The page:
Feeling weighed down by the stress of caregiving? Join me as I share a hilarious family story that teaches valuable lessons about handling stress and the importance of not overloading ourselves. Just like a canoe that can't handle too much weight, our minds and bodies can't handle excessive stress without tipping over. In this episode, I discuss the concept of a caregiver stress backpack and how we can learn to lighten the load.
I also examine the intense responsibilities that family caregivers face and the impact it has on their lives. With 71% of surveyed caregivers working while providing care, and 75% of them being female, it's essential to find ways to manage stress and prevent burnout. From preparing meals and assisting with dressing to providing social interaction, caregivers often feel like they're on a never-ending hamster wheel. In this discussion, I share my personal journey and the lasting effects caregiving had on my health, relationships, and career.
To help you navigate these challenges, I offer practical strategies for reducing caregiver stress and prioritizing self-care. By identifying your stressors, making small changes, and delegating tasks, you can lighten your stress backpack and create a healthier, more balanced life for yourself and those you care for. Remember, it's crucial to prioritize your well-being as a caregiver and take the necessary steps to become a successful and proud caregiver.
Thank you for listening. If you know of another caregiver who could benefit from this podcast, please copy and share this episode.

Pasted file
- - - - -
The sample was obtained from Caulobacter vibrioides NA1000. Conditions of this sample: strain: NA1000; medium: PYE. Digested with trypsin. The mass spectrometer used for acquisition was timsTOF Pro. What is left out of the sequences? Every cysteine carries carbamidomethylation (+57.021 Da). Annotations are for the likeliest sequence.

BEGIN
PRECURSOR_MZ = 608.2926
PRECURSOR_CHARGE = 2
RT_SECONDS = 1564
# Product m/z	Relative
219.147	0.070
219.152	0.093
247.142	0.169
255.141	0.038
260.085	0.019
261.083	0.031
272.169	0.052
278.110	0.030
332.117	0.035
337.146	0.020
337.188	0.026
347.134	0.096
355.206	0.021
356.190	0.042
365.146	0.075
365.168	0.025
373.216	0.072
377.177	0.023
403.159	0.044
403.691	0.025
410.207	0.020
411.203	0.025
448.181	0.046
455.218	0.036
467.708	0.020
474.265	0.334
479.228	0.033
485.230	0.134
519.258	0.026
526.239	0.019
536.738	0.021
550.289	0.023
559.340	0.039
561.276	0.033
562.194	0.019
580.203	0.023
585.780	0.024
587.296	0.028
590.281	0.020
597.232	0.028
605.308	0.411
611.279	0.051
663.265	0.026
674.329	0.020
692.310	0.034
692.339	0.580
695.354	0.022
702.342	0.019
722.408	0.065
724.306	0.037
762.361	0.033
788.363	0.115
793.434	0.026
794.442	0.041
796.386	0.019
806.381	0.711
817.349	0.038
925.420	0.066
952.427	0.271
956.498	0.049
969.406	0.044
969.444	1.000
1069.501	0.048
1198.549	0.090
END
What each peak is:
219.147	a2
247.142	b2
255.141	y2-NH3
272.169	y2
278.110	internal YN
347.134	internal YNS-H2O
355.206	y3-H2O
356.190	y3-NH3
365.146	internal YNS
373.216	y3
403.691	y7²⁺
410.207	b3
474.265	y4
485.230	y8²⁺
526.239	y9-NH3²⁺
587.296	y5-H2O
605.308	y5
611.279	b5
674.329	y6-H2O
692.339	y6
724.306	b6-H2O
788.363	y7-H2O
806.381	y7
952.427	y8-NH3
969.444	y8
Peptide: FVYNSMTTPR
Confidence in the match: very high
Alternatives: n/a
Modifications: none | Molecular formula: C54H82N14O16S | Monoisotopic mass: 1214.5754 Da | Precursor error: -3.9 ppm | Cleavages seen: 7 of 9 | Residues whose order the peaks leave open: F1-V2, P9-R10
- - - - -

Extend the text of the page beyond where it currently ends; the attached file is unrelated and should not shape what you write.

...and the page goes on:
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Well, hello, my friend. In today's episode, we're talking all about the stress and how it feels. And when you don't have a release or lessen the load of this stress, it becomes heavier and heavier. Everything we do becomes hard, and even the simple things become harder. We start thinking about, oh my gosh, what's wrong with us? Or we start beating ourselves up and asking ourselves why can't I do the simple things that I used to do every single day? Well, in today's episode we're going to break it all down. I'm going to use an analogy of a stress backpack and talking about how, when we keep adding to this backpack, it feels heavier and heavier. And then I'm going to follow it up with some research today, and then at the end, i'm going to give you some solutions and share some things that are kind of hard to swallow, but share some things of how I feel like you can go ahead and take out things out of that backpack and make life a little bit easier for yourself. Are you ready to dig in? Well, let's get started. Well, welcome back to another episode of the Caregiver Cup podcast. In the intro, i gave you a little bit of an idea of what this episode is all about and all of that stress and how to carry on with caregiver stress, but also how heavy it can be. Well, this story that I'm going to share today about a family trip that I took up to my parents' cabin definitely has me chuckling, but it also has so many lessons learned that we can relate to when it comes to caregiver stress. So let me share the story with you. It was a hot July day and my family and it was before my boys grew up and left the house. I have three boys my husband and my three boys and I went up to my parents' cabin and during the day or during the night before, we decided hey, we're going to go ahead and go on the Pine River, which is a fun little spot where the campers up there go in northern Wisconsin, and you can go tubing on this river, you can go canoeing on this river and it winds into almost like a U-shape And so it's about a mile and a half long and it's just a great way to go and get cool on a summer day and be in nature, and many times if I saw deer coming down drinking their water and so on. So we packed up that morning. We got up and we packed up the canoe, the inner tube, we packed up the life jackets, we packed a cooler, we all put our swimming suits on and our water socks or shoes that you could wear in the water, and we were on our way. We grabbed our sunscreen and hats and sunglasses, and we were on our way. We jumped in my dad's pickup truck and it was about a mile and a half away, and so we were pretty excited. We got down to the parking lot where everybody unloads their gear, and it was pretty busy, but we know that, that everybody gets spaced out and you really aren't on top of each other. So as we waited in line, we all put on our life jackets and we placed the cooler and the canoe. We had to tie one inner tube to the back because Mark, my oldest, agreed to go on it because the canoe only handled so many people, and so we went ahead and did that. Well, eventually it was our turn to get into the water. The current was moving at a pretty good pace, but the water there was never over four feet in, really only in certain spots, and so we knew the river pretty well. It was so crystal clear and blue and gray, and I love the smell of a fresh water moving down the current, and we were out in nature, and so we all got out and went into it and we stood there and got loaded. My dad took the lead and my husband took the back end of the canoe. Mark was on my oldest Mark was on the back, behind Dennis on the inner tube, and so those three got in, and then I had James, who was my little one he was about five at the time and then Matt was ten-ish, twelve-ish, something like that at the time and those two got in and we had little pads at the bottom of the canoe, and so my mom and my mom and I then got into the two middle chairs and so we started. Then we all got in our way and Dennis pushed off because he was in the back and the canoe took and went sideways, and so we weren't going straight down and we were headed right towards a group of people that were in inner tubes and on a canoe, and so we're like oh, sorry, sorry, sorry, and instead of them just gradually pushing us off, there was like three of them that jumped out and then they gave us a good push In turn. What did that do? It tipped us all over. It tipped us over and right away. Thank goodness we all had life jackets on. The water was maybe three, four feet. It wasn't deep at all. I immediately got up out of the water and looked for my kids. They were fine. Matt actually had my youngest James and put him on Mark's lap on the inner tube. I looked and my mom was physically like, flaunting her arms around and she was screaming because her flip flops that she was wearing were rolling down the stream and our cooler was floating down the water and my husband is like stop, don't worry about your damn stuff. Let's just get the canoe back and make sure everybody's okay. We'll pick up your things. And it's just funny how people react. And then I look forward and I can laugh to this day. But my dad is still paddling underwater and I think what he was trying to do was trying to take the oar and push himself back up. But here he is and to this day I still laugh at that visual because he's just he's paddling like I got to figure this out. I got to figure this out. Well, eventually we got ourselves flipped over. We loaded everybody back up. We found the stuff later down the stream and everything worked out. But I'm sure that people on the shore had a chuckle because first of all, we were overloaded. We were overloaded What would think that it really was like a three-man canoe, but we put what? five, six people in it, plus an inner tube at the end. And so lessons learned is don't overload the boat, don't overload the boat. And another lesson learned, or just observation everybody handles stress differently and I laugh at my mom because my husband was swearing at her because she was going to run and get her stuff and I'm like no, you get back here, we'll get into the canoe, we'll get everybody upright and we'll figure it out as we go on. You can buy yourself another pair of flip flops and blah, blah, blah. It was so funny, but this has been an inside joke for our family for such a long time and even with my mom and dad being passed, it's just a moment of joy that just comes to mind. But how this all relates to this podcast, i promise it does, because when it comes to stress and caregiver stress and overwhelm, everybody handles it differently and it's similar to what the canoe did. Our body and mind will go ahead and notice the stress and do what it has to do. The canoe could not handle that fast push and that weight, and so it just tipped over, and so it just and that's the analogy that I have We never put that much stress on a canoe. We'll never put that much stress on a canoe again, and nor should we put that much stress on ourselves. So in the intro I talked about, we go through the caregiver life with a stress backpack on. Almost Envision yourself with this backpack. I'm not a big backpack person, but I can envision myself with this backpack called stress from caregiving. When you have a backpack on and you keep adding more to the backpack, what happens to your shoulders? That gets really heavy. Your shoulders start hurting and I'm grabbing my shoulders. Eventually, you keep putting more in that backpack, and what do you do? You start slumping over and your back starts getting stiffer because you're trying to carry that weight, and then, eventually, you need to start taking a breath or you're taking more breaths. There's a different way, though, to do this, when I think about the stress backpack and the caregiving pieces. How much is in your stress backpack? How heavy is it? Is there a better way to do this? Because once your backpack becomes too heavy, what do you do? You have to take it off, you have to sit down, you have to figure out how to lessen the weight. And so, my friend, today I want to go ahead and unpack this a little bit more. I want to go ahead and talk about the ability to handle stress, the ability to know when that backpack is too heavy, and the ability to know what you have to do when that backpack is too heavy. So the other analogy that I want to talk about is let's say that there's a group of climbers that are going to go ahead and climb this mountain, and so they drive up at the bottom of the mountain and they have their pickup truck, they all have their gear and their backpacks, and most professional climbers would have had this figured out before they got there. But let's just pretend that they now are there and there's four of them that are going to climb the mountain and they lay out all of their gear on the ground and they all have their backpacks empty, and they figure out who's going to carry what, how much they're going to put in each backpack and how they're going to carry it all right, and so you probably have a leader of the group that is going to lead the group, and then you have the other people Some of the mountain climbers have experienced. Some of the mountain climbers have different physical strengths and are different sizes, and so that weighs all into it. And so as they're packing their backpack, they're packing it as good as they possibly can, and they have to determine how much each of them can carry, and they look out for each other and then they may even have to look at do we have room for this? Do we have room for that? Is there anything that we potentially could take out to lessen the load? Because when they're climbing that mountain, if their backpack is overloaded anyone of their backpacks is overloaded they're putting themselves at risk. Think about them. They're climbing a mountain, they're probably attaching ropes and spikes and they're pulling each other up, and so if anybody it has too much in their backpack or they're too over worked from carrying a heavy backpack, that could put them in danger, but it also could put their whole team in danger, and this is what I want to talk about today. So I did some research and I wanted to share this stat and this research with you. There was an article in In A Place for Mom, and the article was named Data Portrait of I think it meant Data Portrait of a Family Caregiver in 2023. And it was data that was really insightful. The article that I read they pulled the data from Dr Erin Yellen Y-E-L-L-A-N-D. She's an associate professor of gerontology and director of the Center of Aging at Kansas State University and focuses on promoting optimal health, and so there was two statistics, the first one being 71% of the caregivers that they surveyed were working While caregiving 71% were working. And then the other statistic was of the people that they surveyed 75% of the caregivers were female, and this article was focused only on the senior care, and so I can't even imagine if we surveyed outside of that space. The article went on to say family caregivers who live with their senior loved one spent an average of 37.4 hours a week on direct caregiving duties. So the caregiver that lived with their loved one in addition to working 71% were working 37.4 hours were spent on caregiving duties. And then they also had people who don't live with their relatives. If they didn't live with their relative or their loved one or their elderly parent, they were spending 23.7 hours a week on caregiving duties. That was me when I was caregiving for my mom and my dad. So 37 plus hours if they lived with them, 23 plus hours if they didn't live with them in addition to working. So think about it If that person is working 40 hours full time in the United States, let's say it's 40 hours plus 37 plus hours of caregiving if they're living with them, or 23 plus hours if they were not living with them. My gosh, that's beyond thinkable sometimes to think about that, because I think about this. In addition to that is that if they had to work extra hours at work, or they had to work extra hours caregiving, that's unbelievable. That's 70, 80 hours a week working and devoting time to both their full time or part time job and caregiving. Then the survey went on to ask them what is their standard or the care that they most focused in on during that time, and so they gave us a list of the five top things that they spent most of their time working on, and this is a no specific order. Preparing meals for their loved one was one of their job responsibilities. Cleaning and performing household duties When you think about it, you're feeding your loved one, you're going ahead and doing the dishes, the laundry, cleaning the home, you know that kind of thing. And then another one was assisting their parent or their elderly loved one with their dress, their standard living stuff, their dress, their dressing, their bathing, whatever their daily health care routines are, to go ahead and make sure. And then, on top of it, the other one was transportation to and from medical appointments. You and I know that that's just not driving them there and driving them back. You and I know it's getting them into the doctor sitting in the waiting room, getting them into the sitting in with them during their doctor's appointments, getting them out if they're their wheelchair bound. It's a lot of work that way, whatever it would be. And then, which I found pretty interesting that I never thought about, the fifth one that they have listed here are activities designed for the loved one. That would not normal, that they would not normally do. And you want to think about the things outside of caregiving, just simple things like entertaining them, making sure that they're doing their physical therapy or their exercise in their home. They talked about reminiscent therapy, which might be things like pulling out the photo album or watching a movie, or getting them to think about and share stories of their past, crafts and projects, having entertaining them and having fun, and I think about that. That was probably 50% of what I did with my mom, because, especially seniors, they feel isolated. They need that social interaction as well. So when you look at the facts of this small but mighty survey, you are a caregiver putting in a heck of a lot of hours, right? If you were like me, i didn't have any time for myself. I envisioned myself. I'll share this in a minute. I want to one more point. People would ask me first, what are you doing on the weekend? Like we would have like a Friday meeting at work, or I go to the grocery store or bump into a friend and they're like happy Friday, what are your plans for the weekend? I would politely smile, grit my teeth and say something internal to myself and saying, oh, i just need this time to catch up and take care of mom, because you and I know caregiving is a 24 seven job. I want to use the visual, but sometimes it angers me. So if this doesn't bother you, i'm going to just share it. Envision yourself on a hamster wheel. Every day kind of feels the same. Sure, you might have to work Monday through Friday or Monday through Saturday and then you're caregiving at night, but then on the weekends you're working as well because you're trying to catch up with your home responsibilities. Maybe you're trying to get extra work in on your business or your job. You're going over to your parent home or you're taking care of your loved one on the things that you couldn't get done during the week, or you're chasing and getting groceries or whatever it would be. There is no break. There is no break Caregiving. There is no day off. There is no holiday time off. When you're caregiving, what I'm trying to get at is, sooner than later, that's backpack that you're carrying is overflowing when it comes to stress, when it comes to fatigue, when it comes to the things that you have to do, and sooner or later you can't carry it anymore. You can't carry it anymore. One of the things that, if you've been following me, i've been doing this six-month course with Mel Robbins. It's a group coaching program called LUNCH, and each and every day I get a journaling activity that I have to do with a video. And one day I got these questions asked of me so that we could take a step back and look at our processes and things that we were doing and were they really working for us, depending on what our project was or depending on what our goals were? So I want to read these because they relate to us in caregiving. When you wake up, how do you feel most mornings, especially after you carried that backpack all day long the day before? What are the emotions you feel when you wake up? What about your physical sensations? That, my friend, are good things to pay attention to when you wake up in the morning, because when you're overwhelmed, when you're stressed, when you're fatigued, your mornings don't feel good. Your mornings are struggles. I think about some mornings when I woke up. Everything felt hard. I mean, making my bed was hard, taking a shower was hard In the past I would just do what I needed to do And then the emotions and thoughts in your heads and your body aches, and whatever it would be. Those are signs that your backpack is too heavy. Another journaling prompt that I had and I flipped this a little bit and added caregiving into it was a question that was asked the following day What are some beliefs about your caregiving expectations that you are holding onto? Let me say it again since I flubbed it up What are some beliefs about your caregiving expectations that you are holding onto. What do you believe And what are you holding onto that maybe are only your expectations and not really your loved one's expectations, or not realistic expectations? This was a good exercise for me. I want you to really think about it And I'll put these two questions in the show notes, or two series of questions, so that you can go ahead and look at these a little bit more and make some more. You can take some time, because when you start looking at what your mornings look like and feel like and sound like, and then what beliefs are you holding onto and making an expectation for that really don't have to be you start getting some breakthroughs. My friend, it's not about being busy, but being focused and taking control of your time, becoming a master of your time. There will be times when you truly need to dig in. I call this grit time. There's going to be times where you have no other choice but you're going to have to figure out a way to carry that backpack or get a cart and carry that backpack because there's no other way. I think about the times my dad was in hospice, the times Dennis was in a stem cell transplant, the times where my mom needed extra care. There's grit time that you have no other choice, but caregiving isn't all like that. We have our peaks in our valleys, and when there is lower times of need for you or you have a little bit of breathing time or normalcy time, that's the time where you need to look at the grace and give yourself some grace, because if you are physically tired and beating yourself up all the time for things that you can't do, you can't focus in, you're not doing good enough. You deserve grace. You have to take a step back. You can't go on like this. You're going to burn out or you're maybe even in burnout. So then you have to face reality. How is it making you feel like you are doing it all and it's helping you? Let me rephrase it by saying when you put that much pressure on yourself to do it all, how does that feel? How does that really feel when you put so much pressure on yourself to do it all? My friend, i was there, i was there And I wanna talk about and this is really Kathy leaning into you over the table and being raw with you and being your best friend and best coach ever. Because there are two reasons caregivers are overwhelmed, stressed or call themselves busy, and I'm saying busy in a positive way, but in a way that I used to use I'm just busy. There's two reasons, first one being you believe all your worth is in what you do, what you accomplish and what you prove to people. Let me say it again You believe all your worth is in what you do, what you accomplish and what you prove to people. And I'm gonna break this one down in just a second. The second reason that you are really overwhelmed, stressed and feeling it is your nervous system is on edge and you don't even realize it. It's almost like you're in this panic and you just keep going and going and going and going and you're just ignoring it. And it's kind of like a person, like an athlete, that has an injury and they're just ignoring the injury because they're just gonna keep going and going and going and going and they're actually doing more harm than good. Okay, so let's break down the first one again Now. You believe all your worth is what you do, what you accomplish and what you prove to people. When I was asked this by a very close friend and a very good coach, it stung, it hurt, because it was the truth I believed. All of it was about what I did, what I did, what I accomplished and what I had to prove. I had to take a serious look at why I was doing it all, why I wanted to wear this badge of caregiving honor and wasn't open to finding help, finding efficiencies and lightening my stress backpack. To be honest, at first it was about the badge of pride for being this Wonder Woman caregiver, and my mom would feed me, my husband would feed me the comments by saying we're so lucky to have you. If it wasn't for you, kathy, i don't know what we would do, and I took pride in that. It was a promise I made that I believed that I had to do, but you know what That belief was. So not true. It costed me so much. It costed me tons and tons, and I'm gonna share those with you. I've never really spoke this much about it And I think this is part of my growth and my grief. But this is gonna be the raw side of Kathy, and I am not looking for sympathy, i am not looking for empathy, i'm not looking for anybody to come back and tell me a reason why I did it. I wanna tell you this because I want you to look at what you're doing today, and if you are doing something like this, i hope you reconsider some of the things that you're doing and maybe take some of those things out of your backpack and lighten that stress. And but what I wanna say first, though, is I wouldn't be on this podcast if I didn't experience this and make these life-changing issues. So it's a good thing, but also I wanna share. It was a bad thing. So, physically, let me share. Physically, i think I've shared a little bit about this, but I truly wrecked my gut health. I truly wrecked it, and I've been working on this now for years that my gut health because I didn't eat well, i let stress get to it, that sort of thing, and so it's gonna take me years to go back and get the healthy bacteria in my gut and take care of myself, and I'm on the road, but I know that I took many years to destroy it. It's gonna take many years to get better at it. Weight gain I mean, i gained 30 plus pounds in caregiving because of the stress, because of the way I didn't eat well, because of what I drank, everything from that perspective, and that's part of my gut health. That's part of why I became unhealthy. I had severe depression and was masking that and eventually had to go on medication. I had panic attacks and anxiety attacks that nobody knew about behind the scenes. I would have them in the shower. I would have them laying in bed at night. I was ashamed of them And I now know that that was my body's way of telling me Kathy, here's an alert, help yourself, do something. And I compromised my immune system. I ended up in the hospital several times because of it. One time I didn't know if I was going to make it out of the hospital because of it, and so I'm not telling this, like I said, for sympathy. I'm telling this because I want you to start listening to your body. Physically, mentally, i lost my confidence, lost my self-worth. I became an obsessive warrior, a doubter. I was angry and resentful. My poor husband had to listen to me bitch and moan all the time about little things And I was judgmental. And all of that, i lacked motivation and interest in the things that I love to do. Socially, i lost friends. I lost friends And I think it's part of the caregiving journey, but not part of the caregiving journey because I didn't want to go ahead and be with people because they knew me. They knew me. I look different from weight gain perspective. I talk different because my attitude and mindset were different. I was not a nice person to be around And I truly have been working now in the relationships with my kids as well, because I know that I wasn't there for them for many years. Isolation became my soothing place And the pandemic really was a help for me. It was like, okay, i don't have to leave, i can stay in my jammies all day and not have to talk to anybody, and I liked that piece. I thought that was my healing piece. But that was my escape. That wasn't helping me at all And I still feel anxiety and pressure now going to simple things and going to appointments and going out for lunch with a friend. I'm trying to heal from that. From a job perspective, i look back now and know that I missed promotions because of caregiving. I wasn't even recognized for them because I wasn't present at work or when I was present at work I wasn't doing my best work because I was tired, i was stressed, i was passed up for salary increases or I got the minimum amount. And I know you're going through a rough time and we're so sorry you have to. We wanna give you something, but we know blah, blah, blah kind of thing And you have that. I lost clients, i lost parts of my business because of the fact that I was so stressed and overwhelmed and I used to be so organized and so detail-oriented until the stress took over and I'm getting it back slowly and surely. Here's another one, and this one's hard for me to say, but I lost my Daisy girl. She was my nine-year-old black lab. That was my superpower. She was my soulmate from a for baby perspective, and I know that I was so distracted and stressed I didn't even recognize her symptoms until they were too late. And sure people could come back to me and saying that's part of life. But deep in my heart I know that if I would have been able to snuggle with her, if I would have been able to do more with her, i would have recognized it, and so that's a hard one to swallow for me. I missed events, i declined events. I didn't go to a lot of parties, i was numb and didn't enjoy Thanksgiving or Christmas or a lot of those things because they were an extra chore. That was just another thing that was in my backpack versus. I should have looked at that as like a place of celebration. I passed up on vacations that I easily could have taken and that would have gave me some respite time, which gets me to number two, and I promise I'll stop being a donor in just a minute I will, i promise. Gets me to number two, remember. Number two is your nervous system is on edge and you don't even realize it. Think about when you are in stress mode you keep going and going and going. It reminds me of when I was a waitress and when it was super busy and unbelievably crazy. You just kept going and going and going and you just let that stress just feed you. Well, when you keep going and going and going, i feel like stress and busy can be almost an addiction. I can't find any research on it, but I truly feel like once you're in caregiver stress, it becomes this addiction, meaning that your body is going to feed on it and it's going to want more and more and more and more. And then you, as a person, look for ways to cope with this Caffeine comfort food. Your body signals things and you might even Blurred out things that'll make you feel better. It is what it is, or I'm the only person that can do it, or Whatever it would be. I even found myself going. Yep, i'm gonna just focus on gratitude and journal gratitude. Don't get me wrong. It was one of the best things that I did, but it masked what the true feelings were, and so You begin to take on an attitude of this caregiver stress and you figure it out, and It affects you internally and externally, and so and if I think about that, it did for me too. At what cost? so your nervous system is in overdrive and is having a hard time running, and You may not be the nicest person to be around anymore, or you might be scattered, you might be moody, You might be angry, you may even look sick, or you may even I've resorted to just grabbing comfort clothes and throwing my hair in a bun and putting on very minimal makeup, and You just start believing that this is your life and you don't see any way out, and So that's kind of what I mean by the whole nervous system is on edge and you don't even realize it. Okay, enough of being that downer, enough of being that I Wouldn't be the person I am today without these experiences. Sometimes you have to hit rock bottom. But what I don't want for you, my friend, is it to cost you Severely. I want you to be able to recognize it and take this information and start Figuring out how I'm going to carry this backpack and how much am I going to put in this backpack And where can I release some of this load. The good news is there is a solution. The good news is it is fixable. It starts, first of all, with an attitude and a mindset that gets you to think like You are a caregiver boss, you are a caregiver manager or you are the primary caregiver, whatever you want that to be. Think about it. If you are the primary caregiver and You think like a boss, think like that leader going up the mountain with the three other partners with them that leader doesn't carry the whole thing. The leader doesn't go ahead and Put all that weight in their backpack. When you think like a leader and or an owner or a primary caregiver, you take the weight off your backpack and you distribute it amongst a team, or you distribute The tasks that you have, or you're at that bottom of the mountain and you determine Do we really need to go ahead and take this along or can we live without it? That sort of thing. So you go ahead and focus in on the priorities that you need to do and what others can help you with, and It comes down to finding your resources and your team and then managing the process So that your loved one gets that quality care, and that's the top priority. What happens when you do that, as your relationship with your loved one improves and your quality time is there and you learn to show up as As as your best self, with an act of self-love, it's ultimately learning to love yourself through the actions you do for yourself. It's ultimately that, when you're fueled by this, knowing you're worthy of Self-love, that's the feel you need to be an effective caregiver, that primary caregiver for this long caregiving journey. So what would it take to get to this leader, primary level of caregiving? What would it take? Well, my friend, i'm gonna share with you what I think it takes. The ideal situation would be to start from your new caregiver and Kathy's right at your doorstep, and I'm going to go ahead and saying the first thing that you have to do is Figure out how much you're going to go ahead and do yourself And how much you need help with and what their efficiencies are. That would be. The ideal thing is to have like a caregiving onboarding 101. Well, we know that that's truly not the way it goes. Most of us are just thrown into caregiving and we just are in the midst of it right now and most of us don't Go ahead and look at this until we're in overwhelm state. So we need to take a step back and look at The first thing. The first thing is identifying your stress. Thinking about your backpack and are you? Do you have sore shoulders? Are you slumped over Caring too much? is the backpack off your back and you're dragging it because you can't do it anymore? You have to identify your stress and I have this great resource for you that You can go ahead and work through. It's called the 17 Shifts to reduce caregiver stress and stay and say goodbye to caregiver burnout, and this is really a huge resource where you can understand your caregiver stress and find Practices to reduce it. So I want you to go out and download this free guide, which is, i think, over 20 pages, but you can download it and you can work through it. Go to cathylvan. com and take some time to go through it. I want you to identify where you're at with your caregiver stress. Once you do this, that's the first step. Then I want you to take a seriously, seriously take a serious look at your caregiver role. I want you to look at your role. I want you to ask yourself Why am I doing this? What is the reason I'm caregiving for my parents? That's the reason I told them I would be there for them So they got the best possible care. Then I want you to ask yourself What does it look like If you took a step back? What is the caregiving look like for you and how should you show up? Because if you're looking at it and we had this magical A snow globe and I looked at you through the snow globe and I could see you doing everything. I Would say my friend, you're doing too much, your backpack is too heavy. This may require you to find a friend. This might require you to find licensed help, like a therapist or a counselor, or finding a community to go ahead and help you The Caregiver Cup Circle maybe. Yeah, finding a community where you can go ahead and take a seriously, seriously, what is it with? seriously, take a really hard look at your caregiver role and saying what should I be doing? How should I show up? How am I showing up right now? And I what I don't want to do. Then, once you really look at it, then you take one step and you figure out how can I take something out of my backpack and lessen that load. What could I do? It could be help. It could be efficiency. It could be a restructure. Think about a caregiver, take about take. Think about a leader. How many times do they restructure their team, restructure their responsibilities? What could you do? It could be something as simple as I'm going to order groceries. From now on, i'm not going to take this hour every day, i'm going to order the groceries so that buys me time for myself, whatever it could be or it could be, you know, bringing in the family and creating a calendar and rotating whatever it would be. Start small. One thing. What I've learned is when you do one thing at a time and you commit to this one thing at a time for two to four weeks, you can go ahead then and measure to see if it's working or not. Because if you just go ahead and say I'm going to do this, this, this and this, it's too overwhelming, maybe I go ahead and saying, okay, i'm going to ask my brother to go ahead and take my mom to hair appointments And I'm going to see if this is going to work. And that's what I did at one point. I did, and so he agreed to take mom on Fridays for her hair appointments. After two sessions I kind of asked mom, how is it working? What's it doing? My mom felt guilt and shame for it, so we had to talk about that. And then my brother said, well, i can't make it every week. Well, then I pulled in the grandkids, we found a rotation, and so it may have to be massaged and work through. And that's just a small example. But when you start small, it will feel uncomfortable, you will feel shame or guilt or pushback, but you focus in on the facts, you focus in on the time that you're getting and what you're doing with that time, why you want to lower your stress. When you do that, you might have to get creative too, because maybe when you take your mom to the appointment, or my brother took my mom to her hair appointment, i now had two hours on a Friday And instead of putting in more work, i use that as my personal time. I use that as my decompression time. I went ahead and did that And so I got creative of what I did with that, versus putting another thing in my backpack And I want to go ahead and say and I explained this already but when you stop after maybe a couple weeks and assess it, talk to your loved one, talk to that person and say how is it working? Do you think it's something we can sustain Or do we have to go ahead and kind of think of a different way? It becomes easier. Your team starts buying in with you. You start forming a relationship, you start going ahead and saying, and then you start showing gratitude and you start saying thank you. You don't believe how much this is going to help me, because now I can go ahead and focus in on getting my work done on Friday, so I don't have to pull out my laptop and finish my work project on Saturday morning at 5am, whatever You can think about that, because caregiving is a marathon. It's a marathon. It's not something where we're only doing it a month or two. Usually we're doing it for a long haul. Now there are some exceptions, but most of us are doing it for the long run. So pay attention to when that backpack starts getting heavy, when it becomes too heavy to carry, when it starts feeling like I have to figure out what to do. Think about when you have a backpack or a purse and you go ahead and dump everything out of it and you clean it. You can't believe that you have things in there that oh my gosh, there's an empty gum wrap or with gum in it inside of my purse, or I have a melted chocolate, piece of dark chocolate in there, or I have Kleenex's that been used in there. When you clean it out, how good that feels. And then you start organizing it and you know where things are and you know what you want to keep and you know what you don't want to keep. That's what it's about, my friend. It's about going ahead and looking at how am I doing today as a caregiver? What can I do to go ahead and manage this stress so it doesn't cost me physically, emotionally, mentally, socially, spiritually, relationship-wise, whatever it would be, and when I do that I'm going to feel so much better. It's not going to be easy, but it is a way to go ahead and be that leader, that primary caregiver, and then you're going to be so proud of yourself, you're going to have the self-worth, you're going to have the confidence, you're going to go ahead and lead like a leader. So I hope you found this episode informational and helpful for you. I would love to hear from you and I'd love to hear both sides What is caregiving costing you right now And what are you going to do to lighten that stress backpack load, or what systems or help have you implemented now that you can now carry that stress backpack? Because we know stress is going to be there, but it shouldn't go ahead and hurt your back. It shouldn't go ahead and feel like you have to go ahead and stop and take breaks to carry it. You should be able to go ahead and take and distribute some of that to a system or an efficiency or a person, or talking with somebody about the emotions and feelings and thoughts that you have. That shouldn't weigh you down. So you have a good rest of the day and remember this podcast is all about thinking about yourself and putting yourself in the spot where you can be a successful caregiver, and that caregiving cannot start until you start taking and putting yourself first. Bye for now.